There are limited powers of attorney, and general powers of attorney. If you grant a limited power of attorney, you can include stipulations with regard to the extent of the power that you are bestowing upon the agent. With a general power of attorney, you would be giving the agent the power to do essentially anything that you could do for yourself.
While you are alive and well, you may never have a reason to grant this power to anyone, and it could be disconcerting to say the least.
As estate planning and elder law attorneys, we advise people about the eventualities of aging. A very big consideration is latter life incapacity. Many people become unable to handle their own affairs late in their lives, with Alzheimer’s disease being a leading cause of incapacity. The disease strikes around four out of every 10 people who have reached the age of 85 according to the Alzheimer’s Association.
The state could appoint someone to act on your behalf if you take no steps to prepare for possible incapacity. This is not a very pleasant prospect, because you would lose control of the decision-making process. To prevent an adult guardianship, you could execute durable powers of attorney.
A regular power of attorney that is not durable would no longer be in effect if the grantor of the device was to become incapacitated. Durable powers of attorney are used for incapacity planning purposes, because they do remain in effect upon the incapacitation of the grantor.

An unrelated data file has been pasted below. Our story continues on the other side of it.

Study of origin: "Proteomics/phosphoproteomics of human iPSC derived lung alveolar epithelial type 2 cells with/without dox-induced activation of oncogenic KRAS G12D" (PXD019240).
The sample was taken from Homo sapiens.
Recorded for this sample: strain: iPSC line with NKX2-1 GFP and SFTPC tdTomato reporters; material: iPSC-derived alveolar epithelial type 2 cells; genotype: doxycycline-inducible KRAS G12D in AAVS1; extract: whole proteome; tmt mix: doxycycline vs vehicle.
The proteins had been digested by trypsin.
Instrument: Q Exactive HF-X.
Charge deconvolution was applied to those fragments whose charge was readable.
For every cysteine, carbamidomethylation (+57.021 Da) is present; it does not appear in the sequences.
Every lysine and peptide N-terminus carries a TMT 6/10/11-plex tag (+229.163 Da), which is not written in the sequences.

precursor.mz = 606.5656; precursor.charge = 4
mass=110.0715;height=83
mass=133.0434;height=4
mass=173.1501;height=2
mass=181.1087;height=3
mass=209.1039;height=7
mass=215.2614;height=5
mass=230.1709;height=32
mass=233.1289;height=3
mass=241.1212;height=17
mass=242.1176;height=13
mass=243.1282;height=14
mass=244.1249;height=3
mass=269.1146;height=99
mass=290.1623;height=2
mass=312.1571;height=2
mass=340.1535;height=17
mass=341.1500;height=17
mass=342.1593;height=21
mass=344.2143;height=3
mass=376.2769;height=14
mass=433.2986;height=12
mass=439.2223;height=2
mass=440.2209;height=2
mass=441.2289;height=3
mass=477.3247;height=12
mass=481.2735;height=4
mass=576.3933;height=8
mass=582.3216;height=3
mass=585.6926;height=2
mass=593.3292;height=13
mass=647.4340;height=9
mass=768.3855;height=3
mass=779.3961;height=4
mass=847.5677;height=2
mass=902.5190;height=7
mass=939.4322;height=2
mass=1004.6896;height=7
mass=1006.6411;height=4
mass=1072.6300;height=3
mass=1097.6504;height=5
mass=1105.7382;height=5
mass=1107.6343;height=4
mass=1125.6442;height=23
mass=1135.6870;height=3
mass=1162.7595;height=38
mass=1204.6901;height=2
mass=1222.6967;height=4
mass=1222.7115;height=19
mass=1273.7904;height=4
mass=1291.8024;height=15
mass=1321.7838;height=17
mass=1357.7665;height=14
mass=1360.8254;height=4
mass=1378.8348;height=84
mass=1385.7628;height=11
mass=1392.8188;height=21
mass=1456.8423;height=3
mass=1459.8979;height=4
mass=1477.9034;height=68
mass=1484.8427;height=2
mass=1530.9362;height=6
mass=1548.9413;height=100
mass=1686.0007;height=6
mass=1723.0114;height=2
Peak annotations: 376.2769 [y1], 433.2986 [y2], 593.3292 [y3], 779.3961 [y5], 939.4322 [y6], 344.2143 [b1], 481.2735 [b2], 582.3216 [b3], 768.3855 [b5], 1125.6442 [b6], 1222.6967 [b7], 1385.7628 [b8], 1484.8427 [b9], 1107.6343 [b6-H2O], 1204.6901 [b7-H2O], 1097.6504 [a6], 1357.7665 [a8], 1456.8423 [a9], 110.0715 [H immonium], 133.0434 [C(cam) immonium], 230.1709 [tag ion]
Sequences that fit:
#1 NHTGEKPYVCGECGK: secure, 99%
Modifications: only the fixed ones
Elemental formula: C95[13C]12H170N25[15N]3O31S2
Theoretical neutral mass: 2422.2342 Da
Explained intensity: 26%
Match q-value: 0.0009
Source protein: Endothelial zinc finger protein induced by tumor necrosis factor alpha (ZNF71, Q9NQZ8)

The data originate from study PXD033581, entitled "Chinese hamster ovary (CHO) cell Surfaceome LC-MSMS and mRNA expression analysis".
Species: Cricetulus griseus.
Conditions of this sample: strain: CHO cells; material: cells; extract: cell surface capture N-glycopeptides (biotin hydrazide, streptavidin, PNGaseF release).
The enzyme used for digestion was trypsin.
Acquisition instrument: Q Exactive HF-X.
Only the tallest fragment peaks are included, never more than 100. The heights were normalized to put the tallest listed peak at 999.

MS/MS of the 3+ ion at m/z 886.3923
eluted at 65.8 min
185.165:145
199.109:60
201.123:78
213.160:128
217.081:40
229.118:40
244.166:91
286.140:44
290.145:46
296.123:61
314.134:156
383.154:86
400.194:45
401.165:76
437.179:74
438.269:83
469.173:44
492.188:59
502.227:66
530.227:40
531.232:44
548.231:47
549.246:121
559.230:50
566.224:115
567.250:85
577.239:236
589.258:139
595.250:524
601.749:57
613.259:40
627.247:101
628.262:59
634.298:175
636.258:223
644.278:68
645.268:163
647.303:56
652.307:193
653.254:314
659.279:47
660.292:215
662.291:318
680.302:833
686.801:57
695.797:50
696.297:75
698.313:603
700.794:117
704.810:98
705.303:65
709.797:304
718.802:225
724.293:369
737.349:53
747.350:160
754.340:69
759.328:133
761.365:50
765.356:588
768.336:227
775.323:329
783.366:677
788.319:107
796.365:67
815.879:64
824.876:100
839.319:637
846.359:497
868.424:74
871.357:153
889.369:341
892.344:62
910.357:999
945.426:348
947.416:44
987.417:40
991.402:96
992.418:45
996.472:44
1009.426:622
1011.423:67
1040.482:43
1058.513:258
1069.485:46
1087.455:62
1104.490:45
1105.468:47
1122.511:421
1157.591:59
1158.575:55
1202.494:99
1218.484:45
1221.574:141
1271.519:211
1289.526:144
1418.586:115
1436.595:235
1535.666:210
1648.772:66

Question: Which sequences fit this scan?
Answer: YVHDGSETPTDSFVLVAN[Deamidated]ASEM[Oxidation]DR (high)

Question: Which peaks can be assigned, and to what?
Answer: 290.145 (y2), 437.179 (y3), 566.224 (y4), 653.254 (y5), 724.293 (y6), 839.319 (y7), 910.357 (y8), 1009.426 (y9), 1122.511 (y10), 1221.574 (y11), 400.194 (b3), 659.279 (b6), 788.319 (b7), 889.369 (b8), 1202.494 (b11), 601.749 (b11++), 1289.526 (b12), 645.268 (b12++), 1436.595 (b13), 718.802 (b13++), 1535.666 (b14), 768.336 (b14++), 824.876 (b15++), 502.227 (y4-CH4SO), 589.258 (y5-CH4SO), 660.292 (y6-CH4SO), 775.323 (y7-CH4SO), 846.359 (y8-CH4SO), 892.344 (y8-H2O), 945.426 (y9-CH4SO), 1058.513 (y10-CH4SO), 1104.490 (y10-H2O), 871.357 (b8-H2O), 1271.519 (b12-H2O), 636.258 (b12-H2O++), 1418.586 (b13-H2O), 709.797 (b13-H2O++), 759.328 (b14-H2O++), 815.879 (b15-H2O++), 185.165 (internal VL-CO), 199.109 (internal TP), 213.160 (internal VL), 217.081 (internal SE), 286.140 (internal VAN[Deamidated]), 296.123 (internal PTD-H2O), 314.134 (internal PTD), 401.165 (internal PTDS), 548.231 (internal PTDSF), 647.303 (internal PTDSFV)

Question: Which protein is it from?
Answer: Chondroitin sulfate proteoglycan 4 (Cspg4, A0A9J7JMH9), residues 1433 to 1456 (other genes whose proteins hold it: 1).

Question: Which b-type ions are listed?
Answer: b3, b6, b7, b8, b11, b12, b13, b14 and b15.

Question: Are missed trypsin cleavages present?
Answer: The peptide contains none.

The utilization of durable powers of attorney may make sense to you, but you may have concerns about a loss of control. Since you do not know if or when you will become incapacitated, you would probably want your powers of attorney to go into effect immediately. Under these circumstances, the agents would technically be able to act on your behalf right away.
However, you would not have to tell the agents that you created the documents. Your estate planning attorney could store them for safe keeping, and you could instruct your attorney to inform the agents about the existence of the documents when the time is right.
A springing durable power of attorney could be another option if you are concerned about a loss of control. This type of power of attorney would only go into effect if you become incapacitated.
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We would be glad to assist you if you would like to prepare for end-of-life eventualities. To set up a no obligation consultation, send us a message through this page: Grand Forks ND Incapacity Planning Attorneys.